Art & Copyright, by Simon Stokes

Abstract

One has to be aware of certain limitations of the scope of Simon Stokes’ book ‘Art and Copyright’ right from the beginning: what the title means by ‘art’ is broadly the visual arts and fine art, for example paintings, drawings, photographs, sculptures and installations. The book practically does not deal with music and works of literature, and there is very little engagement with architecture, dramatic works and films. The second limitation is that the book is not, whether intentionally or otherwise, directed at artists, art professionals, museum curators, gallerists and the like, but rather at lawyers who have dealings with such persons. It may even take some time for a complete novice to copyright, albeit a lawyer, to grapple with this rather slim, but fully packed volume.

How to Cite

Rahmatian, A., (2016) “Art & Copyright, by Simon Stokes”, Entertainment and Sports Law Journal 4(1), p.11. doi: https://doi.org/10.16997/eslj.109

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One has to be aware of certain limitations of the scope of Simon Stokes’ book ‘Art and Copyright’ right from the beginning: what the title means by ‘art’ is broadly the visual arts and fine art, for example paintings, drawings, photographs, sculptures and installations. The book practically does not deal with music and works of literature, and there is very little engagement with architecture, dramatic works and films. The second limitation is that the book is not, whether intentionally or otherwise, directed at artists, art professionals, museum curators, gallerists and the like, but rather at lawyers who have dealings with such persons. It may even take some time for a complete novice to copyright, albeit a lawyer, to grapple with this rather slim, but fully packed volume.

1

Once one has accepted these restrictions in scope, one will find the book enjoyable and very useful. The edition discussed here is the ‘revised paperback edition’ of January 2003 of a hardback edition that appeared in 2001. This is important, because it has to be borne in mind that the work does not, and could not, take account of the changes by the EU Information Society Directive 2001 or by the Community Designs Regulation 2002 within registered designs law which is briefly discussed regarding its points of contact with copyright law (pp56-59). The revised 2003 edition contains an update as an appendix (pp181-191) outlining briefly developments between 2001 and 2002 that do not otherwise change the original 2001 edition.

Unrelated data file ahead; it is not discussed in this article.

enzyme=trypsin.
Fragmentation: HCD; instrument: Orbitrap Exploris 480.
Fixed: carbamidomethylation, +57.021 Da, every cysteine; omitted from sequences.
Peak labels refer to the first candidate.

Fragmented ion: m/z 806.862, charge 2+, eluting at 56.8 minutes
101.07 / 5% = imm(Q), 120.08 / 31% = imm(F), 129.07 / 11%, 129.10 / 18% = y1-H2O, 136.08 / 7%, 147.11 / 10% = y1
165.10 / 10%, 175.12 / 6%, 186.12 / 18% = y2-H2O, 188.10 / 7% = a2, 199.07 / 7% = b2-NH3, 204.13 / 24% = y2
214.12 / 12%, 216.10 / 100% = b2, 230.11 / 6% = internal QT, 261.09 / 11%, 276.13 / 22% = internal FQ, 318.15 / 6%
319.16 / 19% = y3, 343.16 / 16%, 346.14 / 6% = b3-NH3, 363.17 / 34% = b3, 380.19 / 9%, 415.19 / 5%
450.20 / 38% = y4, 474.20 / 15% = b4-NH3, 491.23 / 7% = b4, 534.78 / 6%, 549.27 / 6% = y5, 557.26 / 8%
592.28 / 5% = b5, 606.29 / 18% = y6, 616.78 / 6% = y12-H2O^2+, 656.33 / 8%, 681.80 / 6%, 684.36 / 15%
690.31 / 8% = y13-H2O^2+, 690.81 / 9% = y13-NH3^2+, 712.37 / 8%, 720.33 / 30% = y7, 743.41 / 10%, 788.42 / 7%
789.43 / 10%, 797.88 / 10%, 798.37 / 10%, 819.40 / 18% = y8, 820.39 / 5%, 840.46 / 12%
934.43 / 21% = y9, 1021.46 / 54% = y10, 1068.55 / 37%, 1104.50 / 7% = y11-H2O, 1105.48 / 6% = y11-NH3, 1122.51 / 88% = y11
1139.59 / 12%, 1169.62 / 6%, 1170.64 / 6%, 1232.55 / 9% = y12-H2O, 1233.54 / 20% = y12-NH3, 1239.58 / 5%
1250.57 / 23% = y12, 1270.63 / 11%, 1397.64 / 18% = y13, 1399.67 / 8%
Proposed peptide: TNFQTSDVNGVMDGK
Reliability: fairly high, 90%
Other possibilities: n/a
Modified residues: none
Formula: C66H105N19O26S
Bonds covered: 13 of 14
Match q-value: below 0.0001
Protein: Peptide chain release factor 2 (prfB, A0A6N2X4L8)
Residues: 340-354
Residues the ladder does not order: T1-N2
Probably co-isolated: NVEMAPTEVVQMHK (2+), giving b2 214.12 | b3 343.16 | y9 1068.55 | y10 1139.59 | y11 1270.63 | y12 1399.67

2

The book is a legal textbook specialising on copyright issues that arise in the context of the visual arts, museums and the arts market, and in this respect it fills very well an existing gap. It sets out the relevant law in considerable detail, but it does not give, nor does it purport to give, definite answers or cookery-book style recipes to certain typical legal questions artists and art professionals may encounter in their work. However, a useful ‘practical’ section contains checklists for loan agreements concerning artworks for museums, art galleries and art publishers (pp147-150), as well as further useful hints on the acquisition and use of image rights in the context of website design (pp150-152), on the issue of fair dealing (pp152-156) and on commissioned art works (pp156-159). Otherwise, in chapter 2 the book gives a brief and helpful overview of the history and justification of copyright and outlines the modern law of copyright in chapter 3, and in this regard it reflects the usual coverage of existing standard textbooks on artistic copyright. It then proceeds to deal with moral rights and the droit de suite (chapter 4), aspects of copyright on the internet (chapter 5), and new US copyright cases, such as the Bridgeman case, and the Arriba (visual search engine) case, and their relevance to the UK (chapter 6). The book also contains an insightful discussion of the problems of copyright protection of certain forms of modern art, such as appropriation art (which was part of the surrealism and pop art movements and especially exists in art under the influence of postmodernism), objets trouvés in Marcel Duchamp’s tradition, assemblages and minimalism (pp124-127).